Assisting Your Anxious Child

Assisting Your Anxious Child

If you are the parent of an anxious child you are not alone, stats point to 1 in 8 children suffering from anxiety. It is both a stressful and painful experience for parents of anxious children to see their child not cope with things that seem like simple activities for other children. Anxiety is not only a common emotion but a common mental disorder for adults and children.

Anxiety can take on different symptoms in children, some might display clingy behaviour, crying, or having a tantrum when you need to leave them. Others can display extreme shyness wanting to avoid social situations. Worry and fear can be constant emotions for an anxious child, with regular complaints of stomach aches or headaches. Sudden panic attacks, which are frightening, can also be experienced. Because some anxious children are quiet and withdrawn, they may simply be seen as compliant children and their anxiety ignored and not dealt with.

The positive aspect of knowing that you have an anxious child is that anxiety can be managed. You as the parent play a role in facilitating your child's ability to manage their anxiety. Some of the fundamentals that your child needs to know are the following:

  • that everyone feels or experiences anxiety at times - it is normal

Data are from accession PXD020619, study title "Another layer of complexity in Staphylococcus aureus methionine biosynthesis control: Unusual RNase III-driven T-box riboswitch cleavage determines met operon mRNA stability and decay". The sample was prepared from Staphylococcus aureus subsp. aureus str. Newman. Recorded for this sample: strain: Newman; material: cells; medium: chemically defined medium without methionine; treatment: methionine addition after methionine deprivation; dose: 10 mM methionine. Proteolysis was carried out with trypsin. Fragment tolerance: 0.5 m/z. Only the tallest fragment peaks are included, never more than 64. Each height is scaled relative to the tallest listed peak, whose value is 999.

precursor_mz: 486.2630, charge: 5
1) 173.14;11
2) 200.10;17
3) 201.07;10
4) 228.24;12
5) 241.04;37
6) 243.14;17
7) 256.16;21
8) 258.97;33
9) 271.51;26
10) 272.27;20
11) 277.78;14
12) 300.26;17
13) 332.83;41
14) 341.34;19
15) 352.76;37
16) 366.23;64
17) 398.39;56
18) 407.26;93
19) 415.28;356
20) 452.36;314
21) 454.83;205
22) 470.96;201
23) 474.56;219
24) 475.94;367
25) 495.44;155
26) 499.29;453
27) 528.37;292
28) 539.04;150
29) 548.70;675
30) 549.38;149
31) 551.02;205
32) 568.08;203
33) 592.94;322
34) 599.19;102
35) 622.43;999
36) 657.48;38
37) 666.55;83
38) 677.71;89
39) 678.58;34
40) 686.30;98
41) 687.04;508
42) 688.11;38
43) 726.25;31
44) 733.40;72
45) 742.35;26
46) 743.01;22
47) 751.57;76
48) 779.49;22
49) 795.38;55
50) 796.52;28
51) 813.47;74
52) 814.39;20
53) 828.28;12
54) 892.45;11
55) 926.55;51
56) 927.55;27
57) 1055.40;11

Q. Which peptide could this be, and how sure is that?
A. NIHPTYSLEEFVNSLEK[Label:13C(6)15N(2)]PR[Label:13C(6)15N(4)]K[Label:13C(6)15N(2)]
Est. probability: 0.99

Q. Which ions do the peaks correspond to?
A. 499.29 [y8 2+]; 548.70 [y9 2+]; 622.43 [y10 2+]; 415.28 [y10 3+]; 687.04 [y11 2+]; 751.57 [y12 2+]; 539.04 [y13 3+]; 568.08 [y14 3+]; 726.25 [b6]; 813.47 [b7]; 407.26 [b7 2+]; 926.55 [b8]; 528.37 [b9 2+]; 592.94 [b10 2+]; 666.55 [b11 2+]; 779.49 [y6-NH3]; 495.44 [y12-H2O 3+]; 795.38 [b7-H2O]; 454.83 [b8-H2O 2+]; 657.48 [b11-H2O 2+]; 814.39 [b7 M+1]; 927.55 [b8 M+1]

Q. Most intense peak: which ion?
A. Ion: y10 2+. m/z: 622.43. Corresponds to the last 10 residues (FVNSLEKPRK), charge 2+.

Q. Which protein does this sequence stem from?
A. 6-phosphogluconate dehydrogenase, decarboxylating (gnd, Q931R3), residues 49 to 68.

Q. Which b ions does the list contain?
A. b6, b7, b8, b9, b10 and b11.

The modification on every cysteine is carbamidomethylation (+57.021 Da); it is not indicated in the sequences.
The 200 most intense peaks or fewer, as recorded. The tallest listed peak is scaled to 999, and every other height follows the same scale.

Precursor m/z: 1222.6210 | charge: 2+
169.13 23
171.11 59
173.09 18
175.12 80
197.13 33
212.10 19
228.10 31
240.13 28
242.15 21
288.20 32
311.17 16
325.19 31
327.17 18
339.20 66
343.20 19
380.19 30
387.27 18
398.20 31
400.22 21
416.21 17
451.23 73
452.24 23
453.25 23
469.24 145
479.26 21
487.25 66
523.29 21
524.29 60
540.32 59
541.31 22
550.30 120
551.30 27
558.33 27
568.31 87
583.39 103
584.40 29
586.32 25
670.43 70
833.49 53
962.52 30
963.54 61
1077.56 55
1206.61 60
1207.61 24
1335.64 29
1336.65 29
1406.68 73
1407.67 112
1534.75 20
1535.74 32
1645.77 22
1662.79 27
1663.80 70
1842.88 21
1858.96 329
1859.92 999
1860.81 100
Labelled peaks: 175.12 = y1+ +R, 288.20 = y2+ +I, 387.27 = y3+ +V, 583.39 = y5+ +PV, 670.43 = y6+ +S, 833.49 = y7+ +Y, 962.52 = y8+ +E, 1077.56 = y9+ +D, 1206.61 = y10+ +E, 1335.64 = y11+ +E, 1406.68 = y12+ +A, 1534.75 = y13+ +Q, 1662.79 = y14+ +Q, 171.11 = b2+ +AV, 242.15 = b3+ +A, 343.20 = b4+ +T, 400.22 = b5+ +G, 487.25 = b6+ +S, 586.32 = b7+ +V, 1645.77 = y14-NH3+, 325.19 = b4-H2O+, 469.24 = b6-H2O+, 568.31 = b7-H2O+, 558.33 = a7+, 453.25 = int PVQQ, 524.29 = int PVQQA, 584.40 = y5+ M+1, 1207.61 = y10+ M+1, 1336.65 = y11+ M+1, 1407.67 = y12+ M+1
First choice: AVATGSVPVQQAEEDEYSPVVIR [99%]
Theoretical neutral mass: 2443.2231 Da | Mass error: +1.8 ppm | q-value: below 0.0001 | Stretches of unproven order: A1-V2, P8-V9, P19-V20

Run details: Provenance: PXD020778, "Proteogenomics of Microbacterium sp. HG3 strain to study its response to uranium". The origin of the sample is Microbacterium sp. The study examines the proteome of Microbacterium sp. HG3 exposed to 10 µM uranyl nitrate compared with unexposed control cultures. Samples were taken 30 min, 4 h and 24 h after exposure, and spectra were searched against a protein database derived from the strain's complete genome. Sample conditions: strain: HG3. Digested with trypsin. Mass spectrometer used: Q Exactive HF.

• although the experience is not pleasant, it is not dangerous. The feeling is short-term and will eventually subside

  • anxiety is part of our survival system. It triggers our flight, fight, freeze response when we are faced with danger. The problem occurs when we feel anxious but there is an absence of threat or danger

  • all of us, including children, experience anxiety in the same way - physically: feel it in our bodies in various ways; mentally: the disturbing thoughts we have; behaviourally: the actions our anxiety drives us to

It is necessary to remember that when your child is experiencing an anxiety attack, trying to rationalise why they are anxious and why they do not need to be is seldom effective. It is best to get them to focus on their breathing first, to breath slower and in a regulated  way - this can reverse the nervous system response. A child feeling anxiety can feel that their heart is beating fast, hold their breath or feel shortness of breath, feel hot or cold, tremble or shake, feel numbness or tingling, feel chest pain, or a pressure in their chest, experience dizziness or be lightheaded, have what feels like a lump in their throat or even a sensation of choking.

Do not ignore the fact that your child is anxious, avoidance is an ineffective coping mechanism when dealing with anxiety. Talk to your child about their anxiety. It can be helpful to create a "worry" character with your child and give it a name. Discuss ways of defeating the control this character seems to have over your child. This idea of personifying the worry or anxiety your child feels can extend to stuffed animal or even role-playing at home. In doing so you help demystify this scary physical response children experience. It can reactivate logical thinking, and it is a useful tool for a child to used when you are not present and they are on their own.

Being patient and not contributing to your child's anxiety response is vitally important, recognise that their reaction is not voluntary and is a scary experience for them. As you go about implementing any of the above realise that transformation is often slow and you child learning to manage their anxiety will take time, encourage them through the process.